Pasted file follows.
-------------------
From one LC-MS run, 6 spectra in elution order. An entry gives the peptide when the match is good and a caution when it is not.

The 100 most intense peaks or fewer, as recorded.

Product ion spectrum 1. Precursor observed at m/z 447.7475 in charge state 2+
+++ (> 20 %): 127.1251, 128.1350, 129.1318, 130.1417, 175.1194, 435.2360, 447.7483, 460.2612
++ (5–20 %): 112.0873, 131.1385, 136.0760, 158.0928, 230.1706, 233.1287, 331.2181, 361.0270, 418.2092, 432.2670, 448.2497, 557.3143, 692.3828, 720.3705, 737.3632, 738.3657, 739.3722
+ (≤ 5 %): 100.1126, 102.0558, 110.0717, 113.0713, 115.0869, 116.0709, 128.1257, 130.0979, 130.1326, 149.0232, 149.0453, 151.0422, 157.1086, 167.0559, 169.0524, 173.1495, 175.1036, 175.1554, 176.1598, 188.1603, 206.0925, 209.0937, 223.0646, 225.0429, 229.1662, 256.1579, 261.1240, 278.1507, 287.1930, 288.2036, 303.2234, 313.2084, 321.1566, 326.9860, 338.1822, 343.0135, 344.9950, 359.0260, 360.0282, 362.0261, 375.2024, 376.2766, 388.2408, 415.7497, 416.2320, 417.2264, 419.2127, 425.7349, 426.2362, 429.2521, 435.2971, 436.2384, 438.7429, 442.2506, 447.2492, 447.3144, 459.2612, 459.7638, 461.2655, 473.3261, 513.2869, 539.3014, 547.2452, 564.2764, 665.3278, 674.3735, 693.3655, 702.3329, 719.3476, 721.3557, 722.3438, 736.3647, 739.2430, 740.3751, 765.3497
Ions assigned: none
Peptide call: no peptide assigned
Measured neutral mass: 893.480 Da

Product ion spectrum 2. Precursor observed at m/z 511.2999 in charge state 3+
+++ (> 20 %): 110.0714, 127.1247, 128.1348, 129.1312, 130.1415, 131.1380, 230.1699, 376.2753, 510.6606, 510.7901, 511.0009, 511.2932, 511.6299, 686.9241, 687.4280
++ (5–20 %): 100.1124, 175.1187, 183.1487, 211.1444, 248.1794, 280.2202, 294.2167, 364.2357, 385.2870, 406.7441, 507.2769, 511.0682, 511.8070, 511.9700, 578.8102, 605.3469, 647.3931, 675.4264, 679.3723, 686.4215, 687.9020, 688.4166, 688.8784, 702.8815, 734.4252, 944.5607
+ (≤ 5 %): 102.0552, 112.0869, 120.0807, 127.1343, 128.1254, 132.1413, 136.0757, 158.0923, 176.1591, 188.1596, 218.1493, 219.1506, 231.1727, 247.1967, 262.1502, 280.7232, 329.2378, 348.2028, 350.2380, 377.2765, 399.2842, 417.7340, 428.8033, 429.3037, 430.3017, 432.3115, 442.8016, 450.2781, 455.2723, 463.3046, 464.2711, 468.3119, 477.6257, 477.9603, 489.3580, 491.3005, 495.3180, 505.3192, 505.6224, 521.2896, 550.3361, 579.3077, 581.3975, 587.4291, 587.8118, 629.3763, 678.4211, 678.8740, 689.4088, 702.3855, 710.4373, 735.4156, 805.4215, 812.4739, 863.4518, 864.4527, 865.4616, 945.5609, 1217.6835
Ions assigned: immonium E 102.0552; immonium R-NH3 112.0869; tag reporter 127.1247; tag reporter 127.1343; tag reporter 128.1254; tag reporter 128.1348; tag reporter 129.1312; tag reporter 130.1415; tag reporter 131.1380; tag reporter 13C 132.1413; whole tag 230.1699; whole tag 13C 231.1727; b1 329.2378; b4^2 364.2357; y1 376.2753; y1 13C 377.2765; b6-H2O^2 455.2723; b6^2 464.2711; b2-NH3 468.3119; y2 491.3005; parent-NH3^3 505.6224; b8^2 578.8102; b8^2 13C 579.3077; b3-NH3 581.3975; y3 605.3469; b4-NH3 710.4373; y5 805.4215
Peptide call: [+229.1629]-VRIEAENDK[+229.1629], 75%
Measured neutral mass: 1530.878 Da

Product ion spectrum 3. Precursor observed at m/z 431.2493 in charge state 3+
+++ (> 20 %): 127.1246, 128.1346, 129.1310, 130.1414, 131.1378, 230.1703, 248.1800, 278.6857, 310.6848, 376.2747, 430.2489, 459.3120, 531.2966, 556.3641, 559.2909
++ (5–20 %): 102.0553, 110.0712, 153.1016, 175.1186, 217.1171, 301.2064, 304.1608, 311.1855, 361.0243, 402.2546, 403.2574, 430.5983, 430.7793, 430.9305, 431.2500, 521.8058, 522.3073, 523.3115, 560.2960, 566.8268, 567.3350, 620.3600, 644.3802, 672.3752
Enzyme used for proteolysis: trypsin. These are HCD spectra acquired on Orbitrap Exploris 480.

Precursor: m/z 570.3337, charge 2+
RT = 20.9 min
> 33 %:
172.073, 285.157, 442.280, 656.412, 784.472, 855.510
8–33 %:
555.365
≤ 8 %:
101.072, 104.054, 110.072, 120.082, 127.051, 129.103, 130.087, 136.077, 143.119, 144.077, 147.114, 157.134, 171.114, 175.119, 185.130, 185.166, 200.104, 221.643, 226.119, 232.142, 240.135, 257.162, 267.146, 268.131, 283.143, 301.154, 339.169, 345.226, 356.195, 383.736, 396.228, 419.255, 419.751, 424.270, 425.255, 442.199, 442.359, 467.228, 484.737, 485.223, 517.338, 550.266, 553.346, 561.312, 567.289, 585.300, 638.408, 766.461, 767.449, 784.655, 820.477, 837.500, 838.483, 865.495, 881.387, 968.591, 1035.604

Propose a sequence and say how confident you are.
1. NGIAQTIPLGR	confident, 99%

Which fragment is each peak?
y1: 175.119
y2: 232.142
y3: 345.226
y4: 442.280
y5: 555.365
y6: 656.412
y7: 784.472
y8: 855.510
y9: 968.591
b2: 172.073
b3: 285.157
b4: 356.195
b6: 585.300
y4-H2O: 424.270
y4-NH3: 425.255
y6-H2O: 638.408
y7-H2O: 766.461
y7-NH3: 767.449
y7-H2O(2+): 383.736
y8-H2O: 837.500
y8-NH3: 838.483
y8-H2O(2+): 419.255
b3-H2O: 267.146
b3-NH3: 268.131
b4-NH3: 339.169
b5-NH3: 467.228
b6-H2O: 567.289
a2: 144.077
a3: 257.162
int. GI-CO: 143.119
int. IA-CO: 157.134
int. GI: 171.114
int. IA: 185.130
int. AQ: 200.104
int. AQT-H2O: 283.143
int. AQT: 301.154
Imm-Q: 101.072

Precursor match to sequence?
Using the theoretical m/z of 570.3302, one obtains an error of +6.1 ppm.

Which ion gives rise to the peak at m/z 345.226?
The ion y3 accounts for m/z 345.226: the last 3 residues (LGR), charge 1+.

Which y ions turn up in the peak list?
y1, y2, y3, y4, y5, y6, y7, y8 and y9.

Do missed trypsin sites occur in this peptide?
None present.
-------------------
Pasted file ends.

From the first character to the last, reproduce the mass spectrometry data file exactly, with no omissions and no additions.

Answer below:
From one LC-MS run, 6 spectra in elution order. An entry gives the peptide when the match is good and a caution when it is not.

The 100 most intense peaks or fewer, as recorded.

Product ion spectrum 1. Precursor observed at m/z 447.7475 in charge state 2+
+++ (> 20 %): 127.1251, 128.1350, 129.1318, 130.1417, 175.1194, 435.2360, 447.7483, 460.2612
++ (5–20 %): 112.0873, 131.1385, 136.0760, 158.0928, 230.1706, 233.1287, 331.2181, 361.0270, 418.2092, 432.2670, 448.2497, 557.3143, 692.3828, 720.3705, 737.3632, 738.3657, 739.3722
+ (≤ 5 %): 100.1126, 102.0558, 110.0717, 113.0713, 115.0869, 116.0709, 128.1257, 130.0979, 130.1326, 149.0232, 149.0453, 151.0422, 157.1086, 167.0559, 169.0524, 173.1495, 175.1036, 175.1554, 176.1598, 188.1603, 206.0925, 209.0937, 223.0646, 225.0429, 229.1662, 256.1579, 261.1240, 278.1507, 287.1930, 288.2036, 303.2234, 313.2084, 321.1566, 326.9860, 338.1822, 343.0135, 344.9950, 359.0260, 360.0282, 362.0261, 375.2024, 376.2766, 388.2408, 415.7497, 416.2320, 417.2264, 419.2127, 425.7349, 426.2362, 429.2521, 435.2971, 436.2384, 438.7429, 442.2506, 447.2492, 447.3144, 459.2612, 459.7638, 461.2655, 473.3261, 513.2869, 539.3014, 547.2452, 564.2764, 665.3278, 674.3735, 693.3655, 702.3329, 719.3476, 721.3557, 722.3438, 736.3647, 739.2430, 740.3751, 765.3497
Ions assigned: none
Peptide call: no peptide assigned
Measured neutral mass: 893.480 Da

Product ion spectrum 2. Precursor observed at m/z 511.2999 in charge state 3+
+++ (> 20 %): 110.0714, 127.1247, 128.1348, 129.1312, 130.1415, 131.1380, 230.1699, 376.2753, 510.6606, 510.7901, 511.0009, 511.2932, 511.6299, 686.9241, 687.4280
++ (5–20 %): 100.1124, 175.1187, 183.1487, 211.1444, 248.1794, 280.2202, 294.2167, 364.2357, 385.2870, 406.7441, 507.2769, 511.0682, 511.8070, 511.9700, 578.8102, 605.3469, 647.3931, 675.4264, 679.3723, 686.4215, 687.9020, 688.4166, 688.8784, 702.8815, 734.4252, 944.5607
+ (≤ 5 %): 102.0552, 112.0869, 120.0807, 127.1343, 128.1254, 132.1413, 136.0757, 158.0923, 176.1591, 188.1596, 218.1493, 219.1506, 231.1727, 247.1967, 262.1502, 280.7232, 329.2378, 348.2028, 350.2380, 377.2765, 399.2842, 417.7340, 428.8033, 429.3037, 430.3017, 432.3115, 442.8016, 450.2781, 455.2723, 463.3046, 464.2711, 468.3119, 477.6257, 477.9603, 489.3580, 491.3005, 495.3180, 505.3192, 505.6224, 521.2896, 550.3361, 579.3077, 581.3975, 587.4291, 587.8118, 629.3763, 678.4211, 678.8740, 689.4088, 702.3855, 710.4373, 735.4156, 805.4215, 812.4739, 863.4518, 864.4527, 865.4616, 945.5609, 1217.6835
Ions assigned: immonium E 102.0552; immonium R-NH3 112.0869; tag reporter 127.1247; tag reporter 127.1343; tag reporter 128.1254; tag reporter 128.1348; tag reporter 129.1312; tag reporter 130.1415; tag reporter 131.1380; tag reporter 13C 132.1413; whole tag 230.1699; whole tag 13C 231.1727; b1 329.2378; b4^2 364.2357; y1 376.2753; y1 13C 377.2765; b6-H2O^2 455.2723; b6^2 464.2711; b2-NH3 468.3119; y2 491.3005; parent-NH3^3 505.6224; b8^2 578.8102; b8^2 13C 579.3077; b3-NH3 581.3975; y3 605.3469; b4-NH3 710.4373; y5 805.4215
Peptide call: [+229.1629]-VRIEAENDK[+229.1629], 75%
Measured neutral mass: 1530.878 Da

Product ion spectrum 3. Precursor observed at m/z 431.2493 in charge state 3+
+++ (> 20 %): 127.1246, 128.1346, 129.1310, 130.1414, 131.1378, 230.1703, 248.1800, 278.6857, 310.6848, 376.2747, 430.2489, 459.3120, 531.2966, 556.3641, 559.2909
++ (5–20 %): 102.0553, 110.0712, 153.1016, 175.1186, 217.1171, 301.2064, 304.1608, 311.1855, 361.0243, 402.2546, 403.2574, 430.5983, 430.7793, 430.9305, 431.2500, 521.8058, 522.3073, 523.3115, 560.2960, 566.8268, 567.3350, 620.3600, 644.3802, 672.3752
Enzyme used for proteolysis: trypsin. These are HCD spectra acquired on Orbitrap Exploris 480.

Precursor: m/z 570.3337, charge 2+
RT = 20.9 min
> 33 %:
172.073, 285.157, 442.280, 656.412, 784.472, 855.510
8–33 %:
555.365
≤ 8 %:
101.072, 104.054, 110.072, 120.082, 127.051, 129.103, 130.087, 136.077, 143.119, 144.077, 147.114, 157.134, 171.114, 175.119, 185.130, 185.166, 200.104, 221.643, 226.119, 232.142, 240.135, 257.162, 267.146, 268.131, 283.143, 301.154, 339.169, 345.226, 356.195, 383.736, 396.228, 419.255, 419.751, 424.270, 425.255, 442.199, 442.359, 467.228, 484.737, 485.223, 517.338, 550.266, 553.346, 561.312, 567.289, 585.300, 638.408, 766.461, 767.449, 784.655, 820.477, 837.500, 838.483, 865.495, 881.387, 968.591, 1035.604

Propose a sequence and say how confident you are.
1. NGIAQTIPLGR	confident, 99%

Which fragment is each peak?
y1: 175.119
y2: 232.142
y3: 345.226
y4: 442.280
y5: 555.365
y6: 656.412
y7: 784.472
y8: 855.510
y9: 968.591
b2: 172.073
b3: 285.157
b4: 356.195
b6: 585.300
y4-H2O: 424.270
y4-NH3: 425.255
y6-H2O: 638.408
y7-H2O: 766.461
y7-NH3: 767.449
y7-H2O(2+): 383.736
y8-H2O: 837.500
y8-NH3: 838.483
y8-H2O(2+): 419.255
b3-H2O: 267.146
b3-NH3: 268.131
b4-NH3: 339.169
b5-NH3: 467.228
b6-H2O: 567.289
a2: 144.077
a3: 257.162
int. GI-CO: 143.119
int. IA-CO: 157.134
int. GI: 171.114
int. IA: 185.130
int. AQ: 200.104
int. AQT-H2O: 283.143
int. AQT: 301.154
Imm-Q: 101.072

Precursor match to sequence?
Using the theoretical m/z of 570.3302, one obtains an error of +6.1 ppm.

Which ion gives rise to the peak at m/z 345.226?
The ion y3 accounts for m/z 345.226: the last 3 residues (LGR), charge 1+.

Which y ions turn up in the peak list?
y1, y2, y3, y4, y5, y6, y7, y8 and y9.

Do missed trypsin sites occur in this peptide?
None present.